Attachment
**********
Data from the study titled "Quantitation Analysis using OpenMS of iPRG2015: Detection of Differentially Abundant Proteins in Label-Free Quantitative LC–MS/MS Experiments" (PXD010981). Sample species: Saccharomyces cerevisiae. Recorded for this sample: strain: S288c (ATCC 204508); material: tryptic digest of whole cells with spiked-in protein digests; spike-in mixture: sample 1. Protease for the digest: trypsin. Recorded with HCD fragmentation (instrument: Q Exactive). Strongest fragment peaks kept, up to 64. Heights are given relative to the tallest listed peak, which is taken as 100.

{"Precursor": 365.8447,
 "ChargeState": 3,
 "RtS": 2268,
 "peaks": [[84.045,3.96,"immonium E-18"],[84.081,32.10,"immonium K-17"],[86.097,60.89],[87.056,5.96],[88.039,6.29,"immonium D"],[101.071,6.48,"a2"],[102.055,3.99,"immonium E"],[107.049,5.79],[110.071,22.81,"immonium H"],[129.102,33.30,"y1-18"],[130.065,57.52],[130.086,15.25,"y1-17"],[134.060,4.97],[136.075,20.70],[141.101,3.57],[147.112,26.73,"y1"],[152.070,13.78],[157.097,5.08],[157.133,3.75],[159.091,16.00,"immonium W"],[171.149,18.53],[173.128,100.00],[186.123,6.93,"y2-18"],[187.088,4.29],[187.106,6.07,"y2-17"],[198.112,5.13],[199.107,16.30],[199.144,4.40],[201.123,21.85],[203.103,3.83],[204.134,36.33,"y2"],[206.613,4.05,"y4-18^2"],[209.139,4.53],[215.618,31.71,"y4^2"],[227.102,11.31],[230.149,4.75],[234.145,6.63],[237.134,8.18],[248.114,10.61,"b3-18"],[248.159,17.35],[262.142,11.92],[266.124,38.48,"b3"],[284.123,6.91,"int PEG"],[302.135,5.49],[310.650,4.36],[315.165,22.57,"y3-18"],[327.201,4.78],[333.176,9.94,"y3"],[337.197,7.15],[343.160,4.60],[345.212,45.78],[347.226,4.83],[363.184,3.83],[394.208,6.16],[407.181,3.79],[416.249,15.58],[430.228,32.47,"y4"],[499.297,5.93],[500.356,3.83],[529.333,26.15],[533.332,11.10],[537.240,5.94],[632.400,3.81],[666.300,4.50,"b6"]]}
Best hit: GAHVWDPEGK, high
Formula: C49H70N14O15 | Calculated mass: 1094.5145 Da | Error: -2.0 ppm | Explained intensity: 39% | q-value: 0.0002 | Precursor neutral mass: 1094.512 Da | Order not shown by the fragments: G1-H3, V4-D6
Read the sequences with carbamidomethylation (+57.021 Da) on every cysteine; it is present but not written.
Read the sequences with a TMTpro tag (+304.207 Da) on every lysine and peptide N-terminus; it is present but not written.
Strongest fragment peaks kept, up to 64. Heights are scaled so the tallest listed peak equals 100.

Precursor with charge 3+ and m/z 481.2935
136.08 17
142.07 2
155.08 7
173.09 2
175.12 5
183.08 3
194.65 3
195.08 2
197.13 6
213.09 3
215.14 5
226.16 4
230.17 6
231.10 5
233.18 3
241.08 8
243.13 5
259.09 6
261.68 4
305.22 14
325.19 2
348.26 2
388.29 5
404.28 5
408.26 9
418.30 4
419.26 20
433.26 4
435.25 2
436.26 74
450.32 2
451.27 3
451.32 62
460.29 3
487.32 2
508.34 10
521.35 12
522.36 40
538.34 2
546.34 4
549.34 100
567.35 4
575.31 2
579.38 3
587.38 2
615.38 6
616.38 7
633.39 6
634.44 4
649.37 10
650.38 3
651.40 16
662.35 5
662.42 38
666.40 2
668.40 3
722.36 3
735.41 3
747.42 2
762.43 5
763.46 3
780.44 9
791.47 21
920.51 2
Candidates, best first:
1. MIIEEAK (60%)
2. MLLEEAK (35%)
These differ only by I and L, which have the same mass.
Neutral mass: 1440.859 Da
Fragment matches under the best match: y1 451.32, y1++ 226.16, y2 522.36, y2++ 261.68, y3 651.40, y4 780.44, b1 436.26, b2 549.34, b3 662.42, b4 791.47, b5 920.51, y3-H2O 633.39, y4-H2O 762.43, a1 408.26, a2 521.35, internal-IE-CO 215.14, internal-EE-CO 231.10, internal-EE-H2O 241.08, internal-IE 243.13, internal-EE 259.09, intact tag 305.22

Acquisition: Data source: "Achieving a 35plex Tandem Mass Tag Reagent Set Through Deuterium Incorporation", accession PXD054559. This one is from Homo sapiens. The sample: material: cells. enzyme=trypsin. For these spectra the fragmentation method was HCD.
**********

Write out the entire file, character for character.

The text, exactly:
Data from the study titled "Quantitation Analysis using OpenMS of iPRG2015: Detection of Differentially Abundant Proteins in Label-Free Quantitative LC–MS/MS Experiments" (PXD010981). Sample species: Saccharomyces cerevisiae. Recorded for this sample: strain: S288c (ATCC 204508); material: tryptic digest of whole cells with spiked-in protein digests; spike-in mixture: sample 1. Protease for the digest: trypsin. Recorded with HCD fragmentation (instrument: Q Exactive). Strongest fragment peaks kept, up to 64. Heights are given relative to the tallest listed peak, which is taken as 100.

{"Precursor": 365.8447,
 "ChargeState": 3,
 "RtS": 2268,
 "peaks": [[84.045,3.96,"immonium E-18"],[84.081,32.10,"immonium K-17"],[86.097,60.89],[87.056,5.96],[88.039,6.29,"immonium D"],[101.071,6.48,"a2"],[102.055,3.99,"immonium E"],[107.049,5.79],[110.071,22.81,"immonium H"],[129.102,33.30,"y1-18"],[130.065,57.52],[130.086,15.25,"y1-17"],[134.060,4.97],[136.075,20.70],[141.101,3.57],[147.112,26.73,"y1"],[152.070,13.78],[157.097,5.08],[157.133,3.75],[159.091,16.00,"immonium W"],[171.149,18.53],[173.128,100.00],[186.123,6.93,"y2-18"],[187.088,4.29],[187.106,6.07,"y2-17"],[198.112,5.13],[199.107,16.30],[199.144,4.40],[201.123,21.85],[203.103,3.83],[204.134,36.33,"y2"],[206.613,4.05,"y4-18^2"],[209.139,4.53],[215.618,31.71,"y4^2"],[227.102,11.31],[230.149,4.75],[234.145,6.63],[237.134,8.18],[248.114,10.61,"b3-18"],[248.159,17.35],[262.142,11.92],[266.124,38.48,"b3"],[284.123,6.91,"int PEG"],[302.135,5.49],[310.650,4.36],[315.165,22.57,"y3-18"],[327.201,4.78],[333.176,9.94,"y3"],[337.197,7.15],[343.160,4.60],[345.212,45.78],[347.226,4.83],[363.184,3.83],[394.208,6.16],[407.181,3.79],[416.249,15.58],[430.228,32.47,"y4"],[499.297,5.93],[500.356,3.83],[529.333,26.15],[533.332,11.10],[537.240,5.94],[632.400,3.81],[666.300,4.50,"b6"]]}
Best hit: GAHVWDPEGK, high
Formula: C49H70N14O15 | Calculated mass: 1094.5145 Da | Error: -2.0 ppm | Explained intensity: 39% | q-value: 0.0002 | Precursor neutral mass: 1094.512 Da | Order not shown by the fragments: G1-H3, V4-D6
Read the sequences with carbamidomethylation (+57.021 Da) on every cysteine; it is present but not written.
Read the sequences with a TMTpro tag (+304.207 Da) on every lysine and peptide N-terminus; it is present but not written.
Strongest fragment peaks kept, up to 64. Heights are scaled so the tallest listed peak equals 100.

Precursor with charge 3+ and m/z 481.2935
136.08 17
142.07 2
155.08 7
173.09 2
175.12 5
183.08 3
194.65 3
195.08 2
197.13 6
213.09 3
215.14 5
226.16 4
230.17 6
231.10 5
233.18 3
241.08 8
243.13 5
259.09 6
261.68 4
305.22 14
325.19 2
348.26 2
388.29 5
404.28 5
408.26 9
418.30 4
419.26 20
433.26 4
435.25 2
436.26 74
450.32 2
451.27 3
451.32 62
460.29 3
487.32 2
508.34 10
521.35 12
522.36 40
538.34 2
546.34 4
549.34 100
567.35 4
575.31 2
579.38 3
587.38 2
615.38 6
616.38 7
633.39 6
634.44 4
649.37 10
650.38 3
651.40 16
662.35 5
662.42 38
666.40 2
668.40 3
722.36 3
735.41 3
747.42 2
762.43 5
763.46 3
780.44 9
791.47 21
920.51 2
Candidates, best first:
1. MIIEEAK (60%)
2. MLLEEAK (35%)
These differ only by I and L, which have the same mass.
Neutral mass: 1440.859 Da
Fragment matches under the best match: y1 451.32, y1++ 226.16, y2 522.36, y2++ 261.68, y3 651.40, y4 780.44, b1 436.26, b2 549.34, b3 662.42, b4 791.47, b5 920.51, y3-H2O 633.39, y4-H2O 762.43, a1 408.26, a2 521.35, internal-IE-CO 215.14, internal-EE-CO 231.10, internal-EE-H2O 241.08, internal-IE 243.13, internal-EE 259.09, intact tag 305.22

Acquisition: Data source: "Achieving a 35plex Tandem Mass Tag Reagent Set Through Deuterium Incorporation", accession PXD054559. This one is from Homo sapiens. The sample: material: cells. enzyme=trypsin. For these spectra the fragmentation method was HCD.